Endemic to the islands of Viti Levu (hence its specific name vitiense, "of Viti"), Ovalau, and Vanua Levu in Fiji. There is only one confirmed occurrence of M. vitiense on Vanua Levu, just outside of Savusavu. Despite it being considered a threatened species by the IUCN, as of February 2013, M. vitiense was still unprotected by Fijian regulations and international legislation.
The most widespread name for Metroxylon vitiense in Fiji is Soga and there is no relationship whatsoever with the similar English word sago which is derived from the Malay-Indonesian sagu. (naturefiji.org)
Soga is a robust, single-trunked monocarpic palm with a large trunk growing to about 15m tall. It is normally found in dense stands on alluvial poorlydrained plains landward of coastal swamps, although there are also some inland populations adjacent to major rivers. All populations are below 30 m asl, with the exception of that at Nabukelevu which is situated above the gorge at over 100m asl. Monocarpic palms differ from most palms in the manner in which they produce fruit. None are produced during the normal lifespan of the palm, only when it is 15-20 years old does it produce a large flowering structure above its crown on which the fruit develop. As the fruit mature, all the leaves die, the fruit drop and then the adult palm dies. The fruit are large, typically 9 cm in length and float, so they are readily dispersed by water but flying foxes (Pteropus spp.) and large parrots (Prosopeia personata) are also dispersal agents. Rats (Rattus spp.) predate the fruit especially when germinating. The short life span and reproductive method of Soga renders even large populations vulnerable to sudden and dramatic disturbance. Removal of the normal closed canopy can allow weed and creeper competition to prevent germinating and young palms establishing themselves. Drainage dramatically increases the ability of invasive weeds and creepers to outcompete young Soga palms. (naturefiji.org)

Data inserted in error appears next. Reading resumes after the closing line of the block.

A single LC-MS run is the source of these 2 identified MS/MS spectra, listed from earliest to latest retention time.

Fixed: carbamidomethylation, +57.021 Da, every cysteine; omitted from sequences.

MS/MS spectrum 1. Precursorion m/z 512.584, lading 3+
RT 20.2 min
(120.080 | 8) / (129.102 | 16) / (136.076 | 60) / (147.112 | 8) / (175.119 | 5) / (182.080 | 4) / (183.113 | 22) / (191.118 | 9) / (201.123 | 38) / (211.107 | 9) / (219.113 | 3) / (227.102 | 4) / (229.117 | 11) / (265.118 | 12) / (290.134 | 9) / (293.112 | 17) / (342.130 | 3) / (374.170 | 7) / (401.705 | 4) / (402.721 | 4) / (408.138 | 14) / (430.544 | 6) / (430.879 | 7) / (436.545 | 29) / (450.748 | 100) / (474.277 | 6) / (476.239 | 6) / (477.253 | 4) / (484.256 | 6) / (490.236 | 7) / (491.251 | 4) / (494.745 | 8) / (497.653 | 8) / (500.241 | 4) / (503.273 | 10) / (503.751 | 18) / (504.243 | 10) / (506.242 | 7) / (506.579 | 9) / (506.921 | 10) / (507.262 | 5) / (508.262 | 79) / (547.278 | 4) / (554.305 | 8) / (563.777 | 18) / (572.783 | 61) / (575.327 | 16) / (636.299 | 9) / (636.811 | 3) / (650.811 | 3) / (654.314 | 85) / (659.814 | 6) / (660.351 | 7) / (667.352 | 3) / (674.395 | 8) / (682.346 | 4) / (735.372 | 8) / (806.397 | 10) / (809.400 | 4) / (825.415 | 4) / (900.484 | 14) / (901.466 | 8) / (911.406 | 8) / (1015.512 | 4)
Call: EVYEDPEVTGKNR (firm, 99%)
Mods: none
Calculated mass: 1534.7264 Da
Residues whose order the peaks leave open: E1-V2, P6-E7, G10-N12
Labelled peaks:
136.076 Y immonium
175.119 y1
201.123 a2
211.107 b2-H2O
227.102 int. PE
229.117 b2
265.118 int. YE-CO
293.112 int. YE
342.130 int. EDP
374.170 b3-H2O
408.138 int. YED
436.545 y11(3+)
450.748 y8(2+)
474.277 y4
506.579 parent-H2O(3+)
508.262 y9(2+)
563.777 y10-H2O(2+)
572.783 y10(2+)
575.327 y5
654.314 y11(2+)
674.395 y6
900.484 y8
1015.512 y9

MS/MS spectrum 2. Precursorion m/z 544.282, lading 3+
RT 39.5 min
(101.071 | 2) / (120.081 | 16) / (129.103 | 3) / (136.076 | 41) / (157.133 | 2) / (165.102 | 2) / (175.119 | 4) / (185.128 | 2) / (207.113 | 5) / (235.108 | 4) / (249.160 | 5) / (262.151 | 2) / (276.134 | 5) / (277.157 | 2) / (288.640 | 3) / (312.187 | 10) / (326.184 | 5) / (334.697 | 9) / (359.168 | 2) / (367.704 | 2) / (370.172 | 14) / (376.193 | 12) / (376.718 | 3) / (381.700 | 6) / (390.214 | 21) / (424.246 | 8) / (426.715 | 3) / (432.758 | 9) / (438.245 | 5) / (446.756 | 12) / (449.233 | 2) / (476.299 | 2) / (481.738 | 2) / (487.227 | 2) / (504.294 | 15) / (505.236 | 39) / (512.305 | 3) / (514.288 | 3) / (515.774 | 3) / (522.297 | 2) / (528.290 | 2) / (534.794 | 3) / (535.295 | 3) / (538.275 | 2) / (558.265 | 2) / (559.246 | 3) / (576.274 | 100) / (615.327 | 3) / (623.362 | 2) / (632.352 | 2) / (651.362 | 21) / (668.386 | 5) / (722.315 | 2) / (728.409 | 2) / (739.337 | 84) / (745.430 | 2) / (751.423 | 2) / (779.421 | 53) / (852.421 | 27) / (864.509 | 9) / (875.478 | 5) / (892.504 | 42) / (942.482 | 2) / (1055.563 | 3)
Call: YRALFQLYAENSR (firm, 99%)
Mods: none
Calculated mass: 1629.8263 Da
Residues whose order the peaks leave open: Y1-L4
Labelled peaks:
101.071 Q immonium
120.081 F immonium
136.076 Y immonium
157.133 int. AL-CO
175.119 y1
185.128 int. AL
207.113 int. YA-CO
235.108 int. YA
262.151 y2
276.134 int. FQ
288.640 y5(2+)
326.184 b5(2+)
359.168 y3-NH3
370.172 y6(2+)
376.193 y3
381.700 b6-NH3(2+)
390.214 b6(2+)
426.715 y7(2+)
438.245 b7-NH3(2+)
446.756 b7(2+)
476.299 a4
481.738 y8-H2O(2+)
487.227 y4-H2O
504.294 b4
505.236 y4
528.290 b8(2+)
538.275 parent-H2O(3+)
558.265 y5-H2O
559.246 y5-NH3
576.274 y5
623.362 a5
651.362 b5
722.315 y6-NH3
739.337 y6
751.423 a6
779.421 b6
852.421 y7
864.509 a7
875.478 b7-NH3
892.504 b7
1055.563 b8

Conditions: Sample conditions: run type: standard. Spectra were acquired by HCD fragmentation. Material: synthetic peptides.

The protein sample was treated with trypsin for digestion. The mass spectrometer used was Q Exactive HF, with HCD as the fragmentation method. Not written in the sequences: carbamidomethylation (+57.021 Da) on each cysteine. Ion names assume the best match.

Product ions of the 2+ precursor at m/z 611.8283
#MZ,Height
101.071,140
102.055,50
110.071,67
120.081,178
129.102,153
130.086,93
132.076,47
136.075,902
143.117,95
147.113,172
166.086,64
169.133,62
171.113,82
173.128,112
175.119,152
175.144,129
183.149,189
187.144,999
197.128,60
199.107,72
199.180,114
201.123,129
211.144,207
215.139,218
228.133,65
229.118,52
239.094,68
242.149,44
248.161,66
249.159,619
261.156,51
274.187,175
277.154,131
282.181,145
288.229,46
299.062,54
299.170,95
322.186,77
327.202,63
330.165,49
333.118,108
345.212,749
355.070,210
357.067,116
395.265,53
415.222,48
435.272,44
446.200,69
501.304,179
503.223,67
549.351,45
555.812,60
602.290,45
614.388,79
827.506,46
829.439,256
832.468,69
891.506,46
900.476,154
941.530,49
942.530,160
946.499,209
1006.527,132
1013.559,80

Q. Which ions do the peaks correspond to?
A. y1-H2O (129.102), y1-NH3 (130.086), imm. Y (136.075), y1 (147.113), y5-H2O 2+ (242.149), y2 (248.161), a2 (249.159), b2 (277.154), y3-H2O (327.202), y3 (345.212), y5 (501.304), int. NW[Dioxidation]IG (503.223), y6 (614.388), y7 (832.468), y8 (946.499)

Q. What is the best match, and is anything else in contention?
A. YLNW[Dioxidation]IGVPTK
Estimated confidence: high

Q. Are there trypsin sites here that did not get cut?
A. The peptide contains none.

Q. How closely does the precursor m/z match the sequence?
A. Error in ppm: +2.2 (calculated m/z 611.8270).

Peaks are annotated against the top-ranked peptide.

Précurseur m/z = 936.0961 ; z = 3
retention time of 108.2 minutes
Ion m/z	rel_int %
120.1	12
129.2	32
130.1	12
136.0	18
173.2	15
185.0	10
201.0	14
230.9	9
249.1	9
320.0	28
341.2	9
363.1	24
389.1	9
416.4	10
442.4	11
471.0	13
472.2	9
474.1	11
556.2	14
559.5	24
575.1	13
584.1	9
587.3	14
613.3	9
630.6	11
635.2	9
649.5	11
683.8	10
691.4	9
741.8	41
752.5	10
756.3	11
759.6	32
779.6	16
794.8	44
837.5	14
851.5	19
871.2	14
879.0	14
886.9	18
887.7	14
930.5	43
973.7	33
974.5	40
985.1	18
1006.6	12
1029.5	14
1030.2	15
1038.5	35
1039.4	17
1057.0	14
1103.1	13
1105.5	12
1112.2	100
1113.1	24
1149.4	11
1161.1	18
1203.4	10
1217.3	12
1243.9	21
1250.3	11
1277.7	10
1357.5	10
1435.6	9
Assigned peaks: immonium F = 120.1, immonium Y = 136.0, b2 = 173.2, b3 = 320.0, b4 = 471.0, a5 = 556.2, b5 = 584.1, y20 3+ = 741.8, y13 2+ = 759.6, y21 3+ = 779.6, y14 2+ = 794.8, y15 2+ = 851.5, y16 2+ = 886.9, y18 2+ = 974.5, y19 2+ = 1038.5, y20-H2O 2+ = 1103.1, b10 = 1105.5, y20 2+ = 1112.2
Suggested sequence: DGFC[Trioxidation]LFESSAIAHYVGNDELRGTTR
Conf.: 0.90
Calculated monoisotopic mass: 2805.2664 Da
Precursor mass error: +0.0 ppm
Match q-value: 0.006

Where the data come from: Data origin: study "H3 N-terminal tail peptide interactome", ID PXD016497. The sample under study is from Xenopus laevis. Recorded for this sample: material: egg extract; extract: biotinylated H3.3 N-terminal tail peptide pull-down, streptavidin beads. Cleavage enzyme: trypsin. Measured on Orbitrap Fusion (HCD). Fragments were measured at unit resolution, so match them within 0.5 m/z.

The Soga is endemic to Viti Levu and Ovalau, a landbridge island1. It has always been a species with a very restricted world distribution – a 60 kmcoastline and its hinterland in south east Viti Levu. Presumably its range extended to include Ovalau in the last ice age when sea levels were lower, but leaving Ovalau as a relic population today. Soga was once widespread throughout the Navua and Rewa River Deltas but today only 12 isolated populations survive mainly in pockets on the coastal plains, but with three significant inland populations along the Navua River, refer Figure 1. Only one or two small, doubtfully native, Soga stands survive in the Rewa Delta today but Southern (1986) believed they covered the whole of the Delta before human habitation about 4000 BP, based on an analysis of pollen from swamp cores. The Navua delta population was described in 1862 by Berthold Seemann during his work in Fiji between 1860-1862: “. . . fine groves, several miles in extent were seen by us on various branches and deltas of the Navua River.” Today, only a few scattered trees remain east of the Toquru river. On Ovalau, a single small population is reported to survive and is presumed a native stand based on the former distribution of Soga throughout the Rewa Delta and Ovalau being a land-bridge island connected to Viti Levu during the last ice age. (naturefiji.org)
- Glossary of Palm Terms
- MODERN BOTANICAL LATIN
- "Just To Be Clear"
Special thanks to Geoff Stein, (Palmbob) for his hundreds of photos.
Special thanks to Palmweb.org, Dr. John Dransfield, Dr. Bill Baker & team, for their volumes of information and photos.
Glossary of Palm Terms; Based on the glossary in Dransfield, J., N.W. Uhl, C.B. Asmussen-Lange, W.J. Baker, M.M. Harley & C.E. Lewis. 2008. Genera Palmarum - Evolution and Classification of the Palms. Royal Botanic Gardens, Kew. All images copyright of the artists and photographers (see images for credits).
Many Special Thanks to Ed Vaile for his long hours of tireless editing and numerous contributions.